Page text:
A landslide caused by heavy rainfall claimed 17 lives in Congo on Sunday, with several other countries also reeling from climate change-induced floods.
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Following several days of torrential downpour, the Democratic Republic of Congo was rocked again with a landslide demolishing houses built along the Congo river in the northern city of Lisala in Mongala Province, according to Matthieu Mole, head of Forces Vives, a civil society organisation.
Witnesses saw houses built on the foot of nearby hills bear considerable damage from torrential rain, before a landslide reduced them to rubble, trapping residents inside. According to governor Cesar Limbaya Mbangisa, authorities were in desperate need of machinery to clear away debris in order to rescue survivors, while warning that the death toll could increase over time.
Three days of mourning have been declared by the governor in light of the incident which took the lives of seven women, seven men, and three children, all under five years of age. The local mortuary didn’t have space for the bodies, thus they were buried on the same day, according to Désiré Koyo, a Lisala official.
“Humanitarian crisis” in Congo and nearby countries
Prior to the recent incident, Congo was already reeling from devastating flash floods in the eastern part of the country that began on 8 May, claiming more than 400 lives, according to BBC. Landslides further complicated matters by rendering several main roads to affected areas impassable, thus restricting the flow of relief efforts. Those villages near the shores of Lake Kivu which were affected the most were deemed to be facing a “humanitarian crisis”, according to a spokesperson of Médecins Sans Frontières (MSF), who claimed that almost entire towns were swept away by the floods.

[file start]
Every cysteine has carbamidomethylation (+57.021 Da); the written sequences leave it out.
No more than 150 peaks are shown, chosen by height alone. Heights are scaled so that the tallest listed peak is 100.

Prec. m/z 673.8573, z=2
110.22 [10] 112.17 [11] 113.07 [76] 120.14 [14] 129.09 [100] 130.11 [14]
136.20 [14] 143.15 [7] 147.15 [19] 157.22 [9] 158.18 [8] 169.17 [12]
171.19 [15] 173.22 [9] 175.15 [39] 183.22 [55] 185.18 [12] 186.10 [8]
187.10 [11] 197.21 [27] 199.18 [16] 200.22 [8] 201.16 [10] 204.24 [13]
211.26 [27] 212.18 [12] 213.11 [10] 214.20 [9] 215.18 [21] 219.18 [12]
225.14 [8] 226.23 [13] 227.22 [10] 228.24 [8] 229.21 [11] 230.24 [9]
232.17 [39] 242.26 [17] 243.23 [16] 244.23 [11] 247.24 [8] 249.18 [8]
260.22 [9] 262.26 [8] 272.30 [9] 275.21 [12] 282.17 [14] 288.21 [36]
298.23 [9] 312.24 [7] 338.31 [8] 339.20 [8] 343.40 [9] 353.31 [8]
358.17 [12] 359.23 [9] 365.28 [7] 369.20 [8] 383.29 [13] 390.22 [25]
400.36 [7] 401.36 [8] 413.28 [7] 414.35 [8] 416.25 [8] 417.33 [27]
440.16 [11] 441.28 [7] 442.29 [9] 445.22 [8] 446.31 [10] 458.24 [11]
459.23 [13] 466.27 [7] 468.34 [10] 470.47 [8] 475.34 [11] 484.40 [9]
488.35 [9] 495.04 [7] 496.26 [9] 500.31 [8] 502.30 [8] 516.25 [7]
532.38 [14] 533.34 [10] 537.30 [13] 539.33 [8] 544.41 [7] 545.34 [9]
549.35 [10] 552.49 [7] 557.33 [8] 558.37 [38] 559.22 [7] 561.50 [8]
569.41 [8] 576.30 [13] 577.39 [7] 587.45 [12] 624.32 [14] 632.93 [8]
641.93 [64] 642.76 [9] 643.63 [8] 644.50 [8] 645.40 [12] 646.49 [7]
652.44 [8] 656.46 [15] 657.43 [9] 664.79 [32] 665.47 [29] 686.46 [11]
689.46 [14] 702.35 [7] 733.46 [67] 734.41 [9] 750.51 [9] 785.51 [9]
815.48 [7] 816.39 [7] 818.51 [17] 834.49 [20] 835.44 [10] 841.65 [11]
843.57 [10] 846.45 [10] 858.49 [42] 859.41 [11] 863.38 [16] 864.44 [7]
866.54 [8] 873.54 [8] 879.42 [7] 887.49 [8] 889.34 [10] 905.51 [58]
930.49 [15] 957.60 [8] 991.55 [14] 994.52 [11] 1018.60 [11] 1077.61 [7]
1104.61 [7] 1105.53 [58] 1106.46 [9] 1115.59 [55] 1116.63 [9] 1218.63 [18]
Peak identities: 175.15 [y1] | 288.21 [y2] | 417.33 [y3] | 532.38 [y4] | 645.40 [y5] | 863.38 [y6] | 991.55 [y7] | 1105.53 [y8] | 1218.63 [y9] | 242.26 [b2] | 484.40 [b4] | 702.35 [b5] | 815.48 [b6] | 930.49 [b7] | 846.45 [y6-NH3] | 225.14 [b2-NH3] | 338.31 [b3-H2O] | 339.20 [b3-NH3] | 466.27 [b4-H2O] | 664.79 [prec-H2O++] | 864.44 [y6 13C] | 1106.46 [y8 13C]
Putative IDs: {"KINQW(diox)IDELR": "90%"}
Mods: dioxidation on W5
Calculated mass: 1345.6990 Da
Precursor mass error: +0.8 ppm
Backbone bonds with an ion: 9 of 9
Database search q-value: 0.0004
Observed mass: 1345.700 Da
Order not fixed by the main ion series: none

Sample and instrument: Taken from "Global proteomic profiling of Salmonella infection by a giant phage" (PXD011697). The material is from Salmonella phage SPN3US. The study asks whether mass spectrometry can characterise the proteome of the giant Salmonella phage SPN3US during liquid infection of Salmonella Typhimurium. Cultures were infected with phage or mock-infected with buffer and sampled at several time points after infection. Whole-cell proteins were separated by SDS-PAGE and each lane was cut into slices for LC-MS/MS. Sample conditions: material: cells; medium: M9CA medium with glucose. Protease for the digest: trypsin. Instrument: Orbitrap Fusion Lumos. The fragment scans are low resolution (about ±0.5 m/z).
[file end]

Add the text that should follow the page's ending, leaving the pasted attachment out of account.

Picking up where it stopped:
Devastation was of similar intensity on the other side of Lake Kivu, with Rwanda reporting at least 130 deaths from floods and landslides battering the northern and western provinces of the country. While the time period between March and May has usually brought heavy rainfall and subsequent destruction, floods this year have been more intense and lasting a longer duration. Rwanda hadn’t seen flooding this bad since 80 people died in the floods of May 2020.
Congo joins Libya as latest to be hit by floods
The news of devastation in Congo and its neighbouring countries adds to a distressing image of the world, with floods raging across nine nations currently, and four continents in just the first week of September. Merely a few days ago, the death toll of the “once-in-a-century” deluge in Libya crossed the 11,000 mark, with a further 30,000 displaced from their homes.
The suspect behind flooding in Libya has been identified as a Mediterranean storm named Daniel, which has also caused flooding in central Greece and northwestern Turkey. Brazil has been reeling from the worst cyclone disaster it has ever seen, while Typhoon Haikui submerged parts of Hong Kong and China. Central and coastal Spain and southwestern USA have also been struggling with flooding.